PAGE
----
Burlington is not the only cocktail locale in Vermont…
If you know anything about Vermont, you probably know about Burlington—not its capital, but definitely its buzziest city. But just one town over, in Winooski, is a rapidly-growing food and drink scene, home to some captivating bartenders and their captivating cocktails. One of the largest of these Winooski restaurants is Waterworks Food + Drink, an expansive, large-windowed restaurant that overlooks the eddying Winooski River. We’re here chatting with Nadia Womble, the lady at the helm of this impressive drink program.
“I call Waterworks the Wild West,” Nadia starts, laughing. “Some days there are tumbleweeds in the lounge, and other days you can’t see the door because there are so many people in here.”
Right now we’re about in the middle—not too quiet, not too loud. A bubbly lunch crowd surrounds us as the natural light makes everyone’s food and drink look even more delicious. Nadia starts building us her latest Brockmans creation as she tells us how she wasn’t always planning on being a bartender.
“I wanted to be a librarian. I still want to be a librarian—it’s my lifelong dream—but I need a masters for that, and that’s going to be expensive.”
In the meantime, however, Nadia is quite happy doing what she’s doing. She describes a small, supportive bar community that brought her to where she was and that is constantly looking out for each other. Already in our time in Vermont other bartenders have spoken of this community—instead of looking at other bars as competition, all the bartenders here encourage their customers to check them out all, try out this drink, meet this person.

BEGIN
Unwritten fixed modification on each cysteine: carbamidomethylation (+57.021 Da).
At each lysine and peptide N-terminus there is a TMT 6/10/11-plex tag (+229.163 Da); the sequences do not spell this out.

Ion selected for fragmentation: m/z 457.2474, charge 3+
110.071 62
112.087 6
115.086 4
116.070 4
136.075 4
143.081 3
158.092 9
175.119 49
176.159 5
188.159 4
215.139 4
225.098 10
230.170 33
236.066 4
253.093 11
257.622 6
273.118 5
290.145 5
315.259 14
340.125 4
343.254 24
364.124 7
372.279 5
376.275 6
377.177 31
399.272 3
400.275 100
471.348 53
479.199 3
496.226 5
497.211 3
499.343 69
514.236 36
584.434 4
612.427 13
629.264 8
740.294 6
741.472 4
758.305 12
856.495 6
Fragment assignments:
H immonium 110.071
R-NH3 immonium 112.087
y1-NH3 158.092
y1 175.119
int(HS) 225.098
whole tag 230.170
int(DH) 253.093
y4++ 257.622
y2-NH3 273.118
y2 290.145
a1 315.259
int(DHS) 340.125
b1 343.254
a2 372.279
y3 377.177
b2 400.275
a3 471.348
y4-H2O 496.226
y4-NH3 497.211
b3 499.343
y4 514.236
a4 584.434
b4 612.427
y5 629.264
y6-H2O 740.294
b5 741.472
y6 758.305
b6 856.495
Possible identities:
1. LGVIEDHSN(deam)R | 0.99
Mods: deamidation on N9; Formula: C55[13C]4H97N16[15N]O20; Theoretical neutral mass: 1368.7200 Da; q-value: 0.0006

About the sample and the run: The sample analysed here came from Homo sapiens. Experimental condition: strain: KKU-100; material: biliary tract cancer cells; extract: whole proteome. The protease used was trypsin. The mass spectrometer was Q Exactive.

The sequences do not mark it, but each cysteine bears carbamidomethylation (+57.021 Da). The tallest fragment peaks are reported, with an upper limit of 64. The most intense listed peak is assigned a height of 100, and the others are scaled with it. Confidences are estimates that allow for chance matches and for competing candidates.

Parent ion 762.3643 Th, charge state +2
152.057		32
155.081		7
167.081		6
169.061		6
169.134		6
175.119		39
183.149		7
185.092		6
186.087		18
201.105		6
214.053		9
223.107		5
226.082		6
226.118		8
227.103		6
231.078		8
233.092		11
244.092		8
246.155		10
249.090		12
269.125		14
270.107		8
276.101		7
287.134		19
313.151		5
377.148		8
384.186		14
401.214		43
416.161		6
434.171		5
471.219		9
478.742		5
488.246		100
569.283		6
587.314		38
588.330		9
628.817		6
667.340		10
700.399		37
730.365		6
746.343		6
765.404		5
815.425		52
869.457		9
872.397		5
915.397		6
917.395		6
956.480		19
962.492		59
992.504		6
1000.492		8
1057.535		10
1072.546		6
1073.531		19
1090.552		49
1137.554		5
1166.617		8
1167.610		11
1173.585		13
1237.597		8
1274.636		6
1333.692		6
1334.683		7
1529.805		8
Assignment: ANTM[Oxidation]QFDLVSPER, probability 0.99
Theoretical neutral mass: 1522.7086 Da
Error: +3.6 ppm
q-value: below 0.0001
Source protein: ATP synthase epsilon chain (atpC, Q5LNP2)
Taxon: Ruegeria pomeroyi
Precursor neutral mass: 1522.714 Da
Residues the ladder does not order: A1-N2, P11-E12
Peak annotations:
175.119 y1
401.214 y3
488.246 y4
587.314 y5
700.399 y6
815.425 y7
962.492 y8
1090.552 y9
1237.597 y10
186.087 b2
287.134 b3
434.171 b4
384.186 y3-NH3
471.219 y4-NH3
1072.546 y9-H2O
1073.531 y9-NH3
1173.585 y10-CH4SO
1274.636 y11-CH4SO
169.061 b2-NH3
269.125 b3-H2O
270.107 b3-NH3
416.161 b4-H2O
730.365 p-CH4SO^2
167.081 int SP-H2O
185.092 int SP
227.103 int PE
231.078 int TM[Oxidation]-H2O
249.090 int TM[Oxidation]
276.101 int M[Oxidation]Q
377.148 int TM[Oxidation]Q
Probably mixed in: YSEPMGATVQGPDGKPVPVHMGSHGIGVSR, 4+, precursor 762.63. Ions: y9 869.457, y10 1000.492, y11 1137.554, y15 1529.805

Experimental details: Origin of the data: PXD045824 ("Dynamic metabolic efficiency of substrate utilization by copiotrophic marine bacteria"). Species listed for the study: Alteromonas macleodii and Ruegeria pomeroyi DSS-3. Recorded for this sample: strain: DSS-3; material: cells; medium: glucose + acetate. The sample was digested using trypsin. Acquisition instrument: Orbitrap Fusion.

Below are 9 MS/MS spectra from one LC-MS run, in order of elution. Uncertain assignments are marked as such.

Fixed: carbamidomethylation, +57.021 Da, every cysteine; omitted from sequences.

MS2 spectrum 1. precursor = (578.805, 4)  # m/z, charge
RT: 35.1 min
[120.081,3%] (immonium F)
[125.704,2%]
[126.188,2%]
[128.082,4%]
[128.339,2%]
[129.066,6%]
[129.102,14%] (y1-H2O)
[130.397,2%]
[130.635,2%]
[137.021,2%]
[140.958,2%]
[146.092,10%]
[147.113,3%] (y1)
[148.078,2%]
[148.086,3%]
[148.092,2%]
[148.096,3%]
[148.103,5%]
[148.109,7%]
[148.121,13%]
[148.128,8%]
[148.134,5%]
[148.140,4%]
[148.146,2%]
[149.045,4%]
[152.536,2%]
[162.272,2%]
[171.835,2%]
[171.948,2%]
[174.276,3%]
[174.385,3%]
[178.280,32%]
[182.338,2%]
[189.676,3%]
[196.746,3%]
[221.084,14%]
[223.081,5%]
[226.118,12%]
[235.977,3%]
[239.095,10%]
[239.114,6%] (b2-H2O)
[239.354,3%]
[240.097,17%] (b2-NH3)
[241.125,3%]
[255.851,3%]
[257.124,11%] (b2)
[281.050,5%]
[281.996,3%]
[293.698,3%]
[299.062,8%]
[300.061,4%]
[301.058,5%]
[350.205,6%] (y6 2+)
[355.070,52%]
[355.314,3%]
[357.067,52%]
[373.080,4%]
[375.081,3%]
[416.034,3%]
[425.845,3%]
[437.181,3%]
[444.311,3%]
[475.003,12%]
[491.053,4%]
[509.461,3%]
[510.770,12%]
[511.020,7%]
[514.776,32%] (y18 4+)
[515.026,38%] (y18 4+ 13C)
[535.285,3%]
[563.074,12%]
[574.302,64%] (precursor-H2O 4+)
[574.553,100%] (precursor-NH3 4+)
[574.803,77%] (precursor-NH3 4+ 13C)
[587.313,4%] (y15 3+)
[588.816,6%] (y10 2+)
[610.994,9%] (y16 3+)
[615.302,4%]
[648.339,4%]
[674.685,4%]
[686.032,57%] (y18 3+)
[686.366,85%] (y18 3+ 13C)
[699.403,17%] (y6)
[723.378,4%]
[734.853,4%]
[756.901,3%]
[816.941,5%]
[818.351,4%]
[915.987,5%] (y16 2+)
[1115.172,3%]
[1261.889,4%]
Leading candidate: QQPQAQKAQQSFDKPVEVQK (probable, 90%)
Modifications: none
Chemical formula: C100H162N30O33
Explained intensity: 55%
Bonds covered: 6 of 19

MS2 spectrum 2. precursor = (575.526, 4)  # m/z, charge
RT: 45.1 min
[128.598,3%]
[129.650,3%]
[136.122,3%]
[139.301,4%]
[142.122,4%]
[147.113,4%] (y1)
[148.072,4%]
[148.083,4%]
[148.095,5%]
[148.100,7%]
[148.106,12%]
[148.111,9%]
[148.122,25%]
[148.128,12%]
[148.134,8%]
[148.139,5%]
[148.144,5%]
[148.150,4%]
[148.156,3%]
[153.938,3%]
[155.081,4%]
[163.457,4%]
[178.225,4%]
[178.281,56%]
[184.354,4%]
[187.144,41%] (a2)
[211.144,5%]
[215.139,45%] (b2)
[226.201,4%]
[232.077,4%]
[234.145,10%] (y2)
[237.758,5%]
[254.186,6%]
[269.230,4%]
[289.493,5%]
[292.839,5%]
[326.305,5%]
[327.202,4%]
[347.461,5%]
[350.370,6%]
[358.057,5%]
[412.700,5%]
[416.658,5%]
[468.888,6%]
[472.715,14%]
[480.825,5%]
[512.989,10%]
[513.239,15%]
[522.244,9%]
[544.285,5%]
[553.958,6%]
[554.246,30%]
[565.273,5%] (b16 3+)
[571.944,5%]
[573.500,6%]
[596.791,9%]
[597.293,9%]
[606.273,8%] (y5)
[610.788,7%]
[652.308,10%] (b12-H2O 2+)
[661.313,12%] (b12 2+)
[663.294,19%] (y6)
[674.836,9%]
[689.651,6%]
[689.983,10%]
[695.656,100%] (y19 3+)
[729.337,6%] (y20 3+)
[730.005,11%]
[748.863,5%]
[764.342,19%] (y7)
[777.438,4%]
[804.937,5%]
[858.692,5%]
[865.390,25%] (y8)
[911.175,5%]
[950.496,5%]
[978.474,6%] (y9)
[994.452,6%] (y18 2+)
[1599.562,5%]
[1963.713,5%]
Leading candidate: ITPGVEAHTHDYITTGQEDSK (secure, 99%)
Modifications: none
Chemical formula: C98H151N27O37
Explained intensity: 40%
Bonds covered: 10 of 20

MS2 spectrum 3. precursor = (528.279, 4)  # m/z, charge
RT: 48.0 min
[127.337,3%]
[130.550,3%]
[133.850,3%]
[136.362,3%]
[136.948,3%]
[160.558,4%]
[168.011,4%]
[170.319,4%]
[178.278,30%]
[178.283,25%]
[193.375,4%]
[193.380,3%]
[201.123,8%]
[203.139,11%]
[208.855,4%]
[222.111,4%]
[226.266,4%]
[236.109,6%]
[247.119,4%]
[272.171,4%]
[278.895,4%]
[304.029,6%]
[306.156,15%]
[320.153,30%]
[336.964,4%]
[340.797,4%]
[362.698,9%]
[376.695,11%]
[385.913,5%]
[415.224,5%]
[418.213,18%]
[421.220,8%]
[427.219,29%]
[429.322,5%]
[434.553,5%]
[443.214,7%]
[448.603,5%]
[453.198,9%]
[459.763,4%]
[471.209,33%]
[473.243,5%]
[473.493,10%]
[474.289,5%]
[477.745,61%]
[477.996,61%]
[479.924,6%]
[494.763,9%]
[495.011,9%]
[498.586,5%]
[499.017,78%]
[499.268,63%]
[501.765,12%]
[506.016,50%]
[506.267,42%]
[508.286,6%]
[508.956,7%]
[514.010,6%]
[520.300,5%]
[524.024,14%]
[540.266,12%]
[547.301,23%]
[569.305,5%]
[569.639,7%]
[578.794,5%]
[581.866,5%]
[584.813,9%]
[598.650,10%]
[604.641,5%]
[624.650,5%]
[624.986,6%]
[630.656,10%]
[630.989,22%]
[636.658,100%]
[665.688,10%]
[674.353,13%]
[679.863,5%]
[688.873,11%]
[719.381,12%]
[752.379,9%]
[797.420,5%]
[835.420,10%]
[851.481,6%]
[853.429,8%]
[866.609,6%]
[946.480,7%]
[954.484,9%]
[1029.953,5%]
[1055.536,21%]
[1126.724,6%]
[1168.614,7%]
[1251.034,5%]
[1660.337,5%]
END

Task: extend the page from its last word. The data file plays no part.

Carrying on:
“Even when I started, if someone asked me where to go for drinks, I had a hard time answering. But now, I can name 5, 6, 7, 8 places you can go. It’s a really up-and-coming scene. I’ve also noticed so many women in this scene–I can name probably four managers, bartenders, who were working the ranks when I was, and now we’re running our own places and doing our own thing.”
Nadia does, however, make a point to mention that although this is a supportive community, and Vermont, on the whole, is known for being progressive, tolerant, and open, as a bartender of colour she still faces moments where people do not take her seriously behind the bar.
“It’s so wild, sometimes, the way people talk to me. I’ll ask them if I can get them a drink and they tell me they’re waiting for the bartender. I say ok, and I find them someone else. Then that person comes over and says, ‘Oh, by the way, that person runs this place, she’s the boss.’” Nadia sighs, then smiles.
“Ultimately, I am the proprietor of all the alcohol in this building. If you would like a drink, it has to come through me. I am ok with that, and everyone who works here knows that too.”
by Nadia Womble
- 1.5 oz/45 ml Brockmans Gin
- .5 oz/15 ml yellow Chartreuse
- .5 oz/15 ml Amaro Meletti
- .25/7 ml cinnamon syrup
- .25/7 ml agave syrup
- 1 oz/30 ml lemon juice
- 2-3 whole strawberries
- Angostura bitters
- Muddle one strawberry with the cinnamon and agave syrups at the bottom of a cocktail shaker.
- Add the rest of the ingredients, except for the Angostura bitters, to the shaker.
- Shake vigourously and quickly, for not as long as your standard cocktail.
- Strain over crushed ice into a hurricane glass.
- Garnish with a heavy dose of Angostura bitters over the ice, a healthy bunch of mint, some zested lemon peel, and a strawberry.